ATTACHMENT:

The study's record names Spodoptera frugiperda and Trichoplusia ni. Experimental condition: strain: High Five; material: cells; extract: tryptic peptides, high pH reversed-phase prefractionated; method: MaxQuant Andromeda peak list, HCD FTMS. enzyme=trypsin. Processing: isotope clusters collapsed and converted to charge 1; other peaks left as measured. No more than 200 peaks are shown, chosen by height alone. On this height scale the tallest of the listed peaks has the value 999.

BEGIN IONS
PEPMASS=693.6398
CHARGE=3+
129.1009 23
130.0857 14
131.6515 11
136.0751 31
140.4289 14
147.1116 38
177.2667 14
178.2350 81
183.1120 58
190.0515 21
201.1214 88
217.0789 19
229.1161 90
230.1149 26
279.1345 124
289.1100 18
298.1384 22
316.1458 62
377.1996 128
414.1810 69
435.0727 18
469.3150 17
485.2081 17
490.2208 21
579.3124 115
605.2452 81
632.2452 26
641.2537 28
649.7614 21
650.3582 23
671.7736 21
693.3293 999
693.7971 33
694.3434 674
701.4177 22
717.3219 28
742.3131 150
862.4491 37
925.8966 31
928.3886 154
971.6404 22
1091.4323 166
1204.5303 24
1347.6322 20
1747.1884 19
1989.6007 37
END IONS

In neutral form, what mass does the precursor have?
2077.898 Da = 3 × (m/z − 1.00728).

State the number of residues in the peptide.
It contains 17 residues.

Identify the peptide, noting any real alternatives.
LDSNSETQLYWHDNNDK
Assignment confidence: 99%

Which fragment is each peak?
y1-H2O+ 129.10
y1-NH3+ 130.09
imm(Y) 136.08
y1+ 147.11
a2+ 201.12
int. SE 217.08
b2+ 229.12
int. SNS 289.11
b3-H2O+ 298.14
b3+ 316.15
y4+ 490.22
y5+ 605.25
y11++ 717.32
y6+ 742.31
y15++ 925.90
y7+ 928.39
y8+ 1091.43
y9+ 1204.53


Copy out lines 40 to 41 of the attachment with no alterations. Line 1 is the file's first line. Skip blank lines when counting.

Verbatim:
717.3219 28
742.3131 150